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Chapter 11 Trace Elements: Metals, Paints and Soil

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1 Chapter 11 Trace Elements: Metals, Paints and Soil
Objectives: Describe the usefulness of trace elements for the forensic comparison of various types of physical evidence. Distinguish between a continuous and line emission spectrum. Describe the parts of a simple emission spectrograph. Define protons, neutrons, and electrons, including their mass and charge relationships. Define atomic number and atomic mass number. Describe the orbital energy levels that are occupied by electrons. State what happens when an atom absorbs a definite amount of energy. Explain the phenomenon of an atom releasing energy in the form of light. Define an isotope. Define radioactivity. Explain how elements can be made radioactive.

2 Chapter 11 Trace Elements: Metals, Paints and Soil
Objectives: Describe the components of paint. Classify automobile paints. List those examinations most useful for performing a forensic comparison of paint. Describe the proper collection and preservation of paint evidence. List the important forensic properties of soil. Describe the density-gradient tube technique. Describe the proper collection of soil evidence.

3 Forensic Analysis of Metals
Trace Elements small quantities of elements found as impurities in all natural and manufactured products useful as “invisible”markers Kennedy Assassination bullets and fragments tested for silver and antimony match fragments in car Connally bullets indistinguishable Q1 and Q1 same Ag Sb ppm Kennedy bullets indistinguishable Q2 and Q14 Connally and Kennedy bullets are different

4 Atomic Structure Atoms composed of particles:
Proton positive charge mass of 1 Neutron no charge Electron negative charge mass of 1/1837 Proton number distinguishes elements Atomic Number = # of protons Mass Number = sum of protons & neutrons nucleus

5 Elements and Isotopes Isotope Radioisotope Atoms of same element
same atomic number (electrons & protons) Have different atomic mass different number of neutrons Radioisotope unstable isotope decompose

6 Isotopes atoms of same element with different masses same # of protons
different # of neutrons

7 Radioactivity high-energy particles released during decay Alpha rays
largest/least energy He nucleus (2 protons & 2 neutrons) Beta Rays smaller/more energy electrons Gamma Rays smallest/most energy electromagnetic radiation

8 Neutron Activation Analysis
atoms in a nuclear reactor gain neutrons becoming unstable releasing gamma rays can be detected to identify trace element determine if samples have common origin

9 Composition of Paint pigments binder impart color and opacity
organic compounds binder polymer and solvent polymer holds pigments solvent evaporates after application

10 Automotive Paints Electrocoat Primer Primer Surfacer Basecoat
organic resins electroplated to resist erosion (black or gray) Primer Surfacer epoxy modified polyester or urethane smooth out and hide seams Basecoat acrylic polymer pigments mica chips aluminum flakes resist weather, UV, acid rain Clearcoat acrylic or polyurethane improve gloss

11 Microscopic Paint Examination
side by side comparison layer structure match # and sequence of colors “chip” fit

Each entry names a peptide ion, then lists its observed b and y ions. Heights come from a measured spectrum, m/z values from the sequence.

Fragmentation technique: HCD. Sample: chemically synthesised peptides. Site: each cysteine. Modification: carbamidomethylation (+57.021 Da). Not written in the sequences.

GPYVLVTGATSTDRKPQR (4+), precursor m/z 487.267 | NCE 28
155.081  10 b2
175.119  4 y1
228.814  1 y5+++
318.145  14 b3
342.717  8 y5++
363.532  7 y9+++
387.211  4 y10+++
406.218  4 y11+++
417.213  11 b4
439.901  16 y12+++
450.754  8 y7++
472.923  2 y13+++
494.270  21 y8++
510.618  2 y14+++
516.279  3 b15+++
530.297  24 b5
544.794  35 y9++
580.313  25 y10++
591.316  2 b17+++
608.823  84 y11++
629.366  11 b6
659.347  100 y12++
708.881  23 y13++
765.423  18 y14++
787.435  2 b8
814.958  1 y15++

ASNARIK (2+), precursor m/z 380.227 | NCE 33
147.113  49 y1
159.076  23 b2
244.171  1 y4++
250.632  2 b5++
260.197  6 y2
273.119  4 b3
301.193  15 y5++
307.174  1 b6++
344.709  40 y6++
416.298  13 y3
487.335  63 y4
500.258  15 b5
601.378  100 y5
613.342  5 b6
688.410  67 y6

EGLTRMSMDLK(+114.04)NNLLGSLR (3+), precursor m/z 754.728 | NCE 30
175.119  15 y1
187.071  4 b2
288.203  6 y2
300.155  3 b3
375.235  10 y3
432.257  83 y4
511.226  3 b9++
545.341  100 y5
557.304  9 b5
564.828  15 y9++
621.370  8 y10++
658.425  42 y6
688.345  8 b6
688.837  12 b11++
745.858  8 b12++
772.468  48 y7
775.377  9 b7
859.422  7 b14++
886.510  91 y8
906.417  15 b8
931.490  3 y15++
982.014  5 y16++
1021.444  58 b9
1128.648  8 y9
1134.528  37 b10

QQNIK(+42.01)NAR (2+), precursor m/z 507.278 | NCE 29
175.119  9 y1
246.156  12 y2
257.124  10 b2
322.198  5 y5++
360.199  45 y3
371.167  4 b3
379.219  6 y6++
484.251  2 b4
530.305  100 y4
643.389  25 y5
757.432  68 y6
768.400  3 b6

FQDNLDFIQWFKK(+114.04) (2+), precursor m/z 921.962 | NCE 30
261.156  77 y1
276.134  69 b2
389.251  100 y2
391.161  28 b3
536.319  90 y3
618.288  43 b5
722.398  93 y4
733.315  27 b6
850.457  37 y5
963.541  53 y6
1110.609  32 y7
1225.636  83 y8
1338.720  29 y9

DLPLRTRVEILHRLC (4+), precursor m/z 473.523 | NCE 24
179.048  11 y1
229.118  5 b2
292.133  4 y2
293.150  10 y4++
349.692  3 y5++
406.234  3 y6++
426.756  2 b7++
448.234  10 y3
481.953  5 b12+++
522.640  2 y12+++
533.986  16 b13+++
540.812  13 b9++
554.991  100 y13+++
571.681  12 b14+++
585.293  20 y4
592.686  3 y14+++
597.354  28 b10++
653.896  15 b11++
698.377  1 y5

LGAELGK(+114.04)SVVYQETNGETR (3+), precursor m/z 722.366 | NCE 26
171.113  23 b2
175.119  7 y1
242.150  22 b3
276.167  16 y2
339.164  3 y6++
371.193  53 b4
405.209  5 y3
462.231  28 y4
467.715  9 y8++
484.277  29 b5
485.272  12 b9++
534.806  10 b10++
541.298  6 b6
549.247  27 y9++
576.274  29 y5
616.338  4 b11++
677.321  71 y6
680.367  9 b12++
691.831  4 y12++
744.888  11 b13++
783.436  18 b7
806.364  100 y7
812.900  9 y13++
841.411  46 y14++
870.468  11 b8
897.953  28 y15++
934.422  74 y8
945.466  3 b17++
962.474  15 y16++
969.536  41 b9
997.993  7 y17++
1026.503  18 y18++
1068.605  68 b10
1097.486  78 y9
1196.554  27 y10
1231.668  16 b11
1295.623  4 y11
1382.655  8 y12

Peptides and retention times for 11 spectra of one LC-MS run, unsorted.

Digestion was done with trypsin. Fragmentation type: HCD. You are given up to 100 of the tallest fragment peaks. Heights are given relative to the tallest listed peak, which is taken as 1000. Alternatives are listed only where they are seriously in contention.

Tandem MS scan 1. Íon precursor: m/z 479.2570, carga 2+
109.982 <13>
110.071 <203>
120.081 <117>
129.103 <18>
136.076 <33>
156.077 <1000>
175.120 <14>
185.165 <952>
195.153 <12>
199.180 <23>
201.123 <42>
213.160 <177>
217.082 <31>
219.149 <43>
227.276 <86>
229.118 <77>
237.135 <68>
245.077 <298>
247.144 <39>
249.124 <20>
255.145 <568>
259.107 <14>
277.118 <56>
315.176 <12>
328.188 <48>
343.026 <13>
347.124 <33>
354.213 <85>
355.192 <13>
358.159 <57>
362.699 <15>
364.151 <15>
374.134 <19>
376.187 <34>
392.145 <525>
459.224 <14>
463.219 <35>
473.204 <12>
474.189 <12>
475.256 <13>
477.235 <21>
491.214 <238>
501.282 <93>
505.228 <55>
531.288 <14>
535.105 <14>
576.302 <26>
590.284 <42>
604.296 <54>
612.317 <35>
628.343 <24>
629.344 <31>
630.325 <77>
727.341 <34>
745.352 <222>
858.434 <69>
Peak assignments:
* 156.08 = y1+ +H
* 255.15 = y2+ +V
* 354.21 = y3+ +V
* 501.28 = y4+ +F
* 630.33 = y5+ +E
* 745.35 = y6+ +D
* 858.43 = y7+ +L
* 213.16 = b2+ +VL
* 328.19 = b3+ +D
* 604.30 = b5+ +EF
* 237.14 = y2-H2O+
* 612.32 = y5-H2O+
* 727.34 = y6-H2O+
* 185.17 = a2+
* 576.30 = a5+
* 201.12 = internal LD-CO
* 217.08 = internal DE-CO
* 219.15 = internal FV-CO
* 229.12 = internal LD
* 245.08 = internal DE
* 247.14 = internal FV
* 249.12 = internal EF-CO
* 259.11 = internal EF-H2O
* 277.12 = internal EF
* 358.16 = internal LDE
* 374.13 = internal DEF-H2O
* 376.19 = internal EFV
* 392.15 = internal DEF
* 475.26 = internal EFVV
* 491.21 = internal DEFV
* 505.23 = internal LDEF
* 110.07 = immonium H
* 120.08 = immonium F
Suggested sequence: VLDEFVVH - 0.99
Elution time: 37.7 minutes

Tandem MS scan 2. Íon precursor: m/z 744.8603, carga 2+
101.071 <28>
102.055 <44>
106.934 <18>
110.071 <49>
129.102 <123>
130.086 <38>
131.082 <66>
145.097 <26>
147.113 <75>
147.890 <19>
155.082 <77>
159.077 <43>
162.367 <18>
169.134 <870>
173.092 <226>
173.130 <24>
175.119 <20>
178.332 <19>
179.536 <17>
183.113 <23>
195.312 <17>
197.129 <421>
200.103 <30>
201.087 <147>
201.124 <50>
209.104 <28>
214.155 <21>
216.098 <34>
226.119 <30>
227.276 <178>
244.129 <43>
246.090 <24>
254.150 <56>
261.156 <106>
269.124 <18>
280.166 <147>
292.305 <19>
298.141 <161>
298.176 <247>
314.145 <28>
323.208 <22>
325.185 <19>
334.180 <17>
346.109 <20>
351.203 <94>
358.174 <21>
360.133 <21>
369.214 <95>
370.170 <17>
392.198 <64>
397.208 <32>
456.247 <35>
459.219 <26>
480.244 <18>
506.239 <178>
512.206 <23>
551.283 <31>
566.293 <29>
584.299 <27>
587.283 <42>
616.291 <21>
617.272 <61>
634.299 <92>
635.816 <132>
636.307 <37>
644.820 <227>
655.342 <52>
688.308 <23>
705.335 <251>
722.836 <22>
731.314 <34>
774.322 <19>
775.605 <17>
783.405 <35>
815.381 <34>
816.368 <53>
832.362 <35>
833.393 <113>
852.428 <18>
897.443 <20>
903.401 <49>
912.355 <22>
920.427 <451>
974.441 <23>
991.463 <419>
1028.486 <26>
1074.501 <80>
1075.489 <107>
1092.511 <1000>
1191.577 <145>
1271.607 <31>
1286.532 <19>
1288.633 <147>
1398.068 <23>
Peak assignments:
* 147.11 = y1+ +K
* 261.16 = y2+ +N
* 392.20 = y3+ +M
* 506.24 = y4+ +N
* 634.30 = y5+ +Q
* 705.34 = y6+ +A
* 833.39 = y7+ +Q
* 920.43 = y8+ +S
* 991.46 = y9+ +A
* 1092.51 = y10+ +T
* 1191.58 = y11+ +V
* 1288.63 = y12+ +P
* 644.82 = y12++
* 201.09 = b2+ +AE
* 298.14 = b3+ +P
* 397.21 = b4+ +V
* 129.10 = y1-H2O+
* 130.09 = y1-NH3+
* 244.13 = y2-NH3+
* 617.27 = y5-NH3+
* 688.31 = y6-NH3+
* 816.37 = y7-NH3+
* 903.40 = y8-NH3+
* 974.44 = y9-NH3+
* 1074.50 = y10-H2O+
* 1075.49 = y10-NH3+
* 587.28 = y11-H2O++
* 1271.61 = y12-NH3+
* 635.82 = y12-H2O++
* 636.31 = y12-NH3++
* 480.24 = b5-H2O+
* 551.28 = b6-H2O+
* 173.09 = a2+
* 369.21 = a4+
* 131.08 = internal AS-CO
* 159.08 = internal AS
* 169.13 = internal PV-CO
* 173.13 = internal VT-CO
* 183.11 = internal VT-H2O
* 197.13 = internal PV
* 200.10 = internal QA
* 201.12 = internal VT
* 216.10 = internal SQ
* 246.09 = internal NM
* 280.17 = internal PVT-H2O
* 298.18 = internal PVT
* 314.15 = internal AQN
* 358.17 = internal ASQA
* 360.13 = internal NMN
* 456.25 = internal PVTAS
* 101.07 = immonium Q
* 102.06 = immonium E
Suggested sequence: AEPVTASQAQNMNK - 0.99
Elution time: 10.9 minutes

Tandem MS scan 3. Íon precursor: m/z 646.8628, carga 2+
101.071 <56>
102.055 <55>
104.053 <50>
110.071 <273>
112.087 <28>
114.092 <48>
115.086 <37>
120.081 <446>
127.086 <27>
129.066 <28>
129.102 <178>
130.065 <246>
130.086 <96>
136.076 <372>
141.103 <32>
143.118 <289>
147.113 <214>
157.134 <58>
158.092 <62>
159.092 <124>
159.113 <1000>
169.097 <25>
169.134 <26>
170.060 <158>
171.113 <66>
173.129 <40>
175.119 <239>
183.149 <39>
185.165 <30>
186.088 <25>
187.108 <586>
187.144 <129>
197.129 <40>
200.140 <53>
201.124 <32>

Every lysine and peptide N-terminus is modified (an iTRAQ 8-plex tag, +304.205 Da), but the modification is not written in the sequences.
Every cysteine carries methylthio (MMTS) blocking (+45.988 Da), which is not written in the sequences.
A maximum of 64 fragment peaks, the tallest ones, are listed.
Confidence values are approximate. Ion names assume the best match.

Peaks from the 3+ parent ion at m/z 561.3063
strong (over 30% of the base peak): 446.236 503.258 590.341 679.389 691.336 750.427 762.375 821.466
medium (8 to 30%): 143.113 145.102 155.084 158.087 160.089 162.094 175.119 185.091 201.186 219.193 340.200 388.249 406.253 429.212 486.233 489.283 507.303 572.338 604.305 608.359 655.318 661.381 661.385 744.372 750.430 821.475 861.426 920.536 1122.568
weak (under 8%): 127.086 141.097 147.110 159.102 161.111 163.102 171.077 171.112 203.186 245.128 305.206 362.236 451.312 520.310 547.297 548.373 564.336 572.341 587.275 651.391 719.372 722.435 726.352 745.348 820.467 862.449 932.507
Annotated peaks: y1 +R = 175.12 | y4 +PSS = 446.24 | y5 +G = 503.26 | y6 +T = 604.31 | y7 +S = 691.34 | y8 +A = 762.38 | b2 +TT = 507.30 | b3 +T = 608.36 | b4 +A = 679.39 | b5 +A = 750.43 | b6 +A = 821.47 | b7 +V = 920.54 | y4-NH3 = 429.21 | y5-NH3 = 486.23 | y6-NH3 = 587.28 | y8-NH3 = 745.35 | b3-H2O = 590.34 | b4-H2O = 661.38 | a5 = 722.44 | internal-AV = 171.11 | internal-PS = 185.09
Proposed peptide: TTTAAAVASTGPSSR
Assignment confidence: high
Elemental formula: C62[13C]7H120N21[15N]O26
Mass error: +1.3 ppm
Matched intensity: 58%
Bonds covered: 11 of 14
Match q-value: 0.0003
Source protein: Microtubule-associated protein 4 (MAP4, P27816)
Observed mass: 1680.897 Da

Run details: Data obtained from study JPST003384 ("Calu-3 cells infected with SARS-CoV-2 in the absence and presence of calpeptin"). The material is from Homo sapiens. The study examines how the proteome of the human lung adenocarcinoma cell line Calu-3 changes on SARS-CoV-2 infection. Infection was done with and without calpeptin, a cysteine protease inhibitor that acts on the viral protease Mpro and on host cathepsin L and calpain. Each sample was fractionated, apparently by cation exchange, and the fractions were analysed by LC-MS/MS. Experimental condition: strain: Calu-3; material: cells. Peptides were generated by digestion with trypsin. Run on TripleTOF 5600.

12 Paint Binder Characterization
Pyrolysis Gas Chromatography decompose paint sample w/heat pyrolyze expose to high temperatures ( °C) sample breaks up into many gaseous parts run these gases through GC forms a pyrogram can distinguish polymers Infrared Spectrophotometry each “binder” will have a characteristic absorption spectra

13 Paint Pigment Characterization
Inorganic Pigments identified by emission spectra, neutron activation analysis, x-ray spectroscopy detects 15 to 20 elements most are common to all paints (unimportant) a few are rarely found (important) Organic Pigments UV Absorption Spectra Carbon Arc Emission Spectrometry “fingerprint” from “excited” electrons absorb energy move from ground state to excited state release “light” energy when they return to ground state Inductively Coupled Emission Spectrometry (ICP) argon gas and radio frequency induced coil form “hot plasma” aerosol of sample forced through the plasma forming an emission spectra

14 Significance of Paint Evidence
Canadian Study 260 vehicle chips in wreck yard color, layer, and IR spec study all but one pair were distinguishable PDQ (Paint Data Query) Canadian data base started 1975 automotive paints layers, primer color, binder

15 Collection of Paint Evidence
primary goal keep chip intact druggist fold or vial clothing package “whole” hit and runs get standard sample from undamaged area scrape to bare metal ¼ inch2 sample sufficient

16 Forensic Examination of Soil
Visual Comparison color and texture soils compared must be dried under identical lab conditions Microscopic Comparison low power plant, animal, artificial materials high power minerals and rocks (geologist) Density Tube Gradient tubes with liquids of various densities density distribution pattern of soils useful only in conjunction with other tests

17 Collection of Soil Evidence
must establish variation at scene standards collected at various intervals within 100 yard radius only surface soil each in individual plastic vials suspect samples take whole object containing soil car soil “lump form” sampling soil laid down in layers unique layering may have mre value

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